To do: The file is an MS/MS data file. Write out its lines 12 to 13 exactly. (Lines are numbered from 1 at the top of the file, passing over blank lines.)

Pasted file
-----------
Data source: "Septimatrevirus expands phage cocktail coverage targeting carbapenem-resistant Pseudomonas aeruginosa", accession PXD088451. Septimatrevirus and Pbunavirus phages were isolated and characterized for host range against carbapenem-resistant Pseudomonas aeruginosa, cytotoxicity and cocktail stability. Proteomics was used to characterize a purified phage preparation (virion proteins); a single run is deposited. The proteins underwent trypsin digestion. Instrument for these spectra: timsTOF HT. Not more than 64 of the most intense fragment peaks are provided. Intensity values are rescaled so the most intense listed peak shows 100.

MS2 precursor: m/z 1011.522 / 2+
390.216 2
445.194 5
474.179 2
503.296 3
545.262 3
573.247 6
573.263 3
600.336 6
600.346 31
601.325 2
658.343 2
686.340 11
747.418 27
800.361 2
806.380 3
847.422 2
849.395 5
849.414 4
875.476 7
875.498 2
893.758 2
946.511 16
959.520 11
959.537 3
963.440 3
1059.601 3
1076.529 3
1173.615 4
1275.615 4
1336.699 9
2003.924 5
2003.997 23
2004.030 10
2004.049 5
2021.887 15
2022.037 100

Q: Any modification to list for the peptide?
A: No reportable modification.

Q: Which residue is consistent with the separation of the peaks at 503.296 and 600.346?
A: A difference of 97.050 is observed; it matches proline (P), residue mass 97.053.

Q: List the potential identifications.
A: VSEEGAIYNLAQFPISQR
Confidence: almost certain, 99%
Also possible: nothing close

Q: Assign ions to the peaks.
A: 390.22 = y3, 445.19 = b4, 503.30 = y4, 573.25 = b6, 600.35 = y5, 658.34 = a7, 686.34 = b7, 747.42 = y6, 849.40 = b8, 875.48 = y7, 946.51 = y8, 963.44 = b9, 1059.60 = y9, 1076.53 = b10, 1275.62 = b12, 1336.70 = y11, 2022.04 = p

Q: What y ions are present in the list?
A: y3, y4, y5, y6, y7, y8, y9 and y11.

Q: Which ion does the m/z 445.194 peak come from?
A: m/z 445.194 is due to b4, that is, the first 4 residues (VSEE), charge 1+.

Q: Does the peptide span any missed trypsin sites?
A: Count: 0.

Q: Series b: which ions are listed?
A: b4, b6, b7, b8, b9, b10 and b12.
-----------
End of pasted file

601.325 2
658.343 2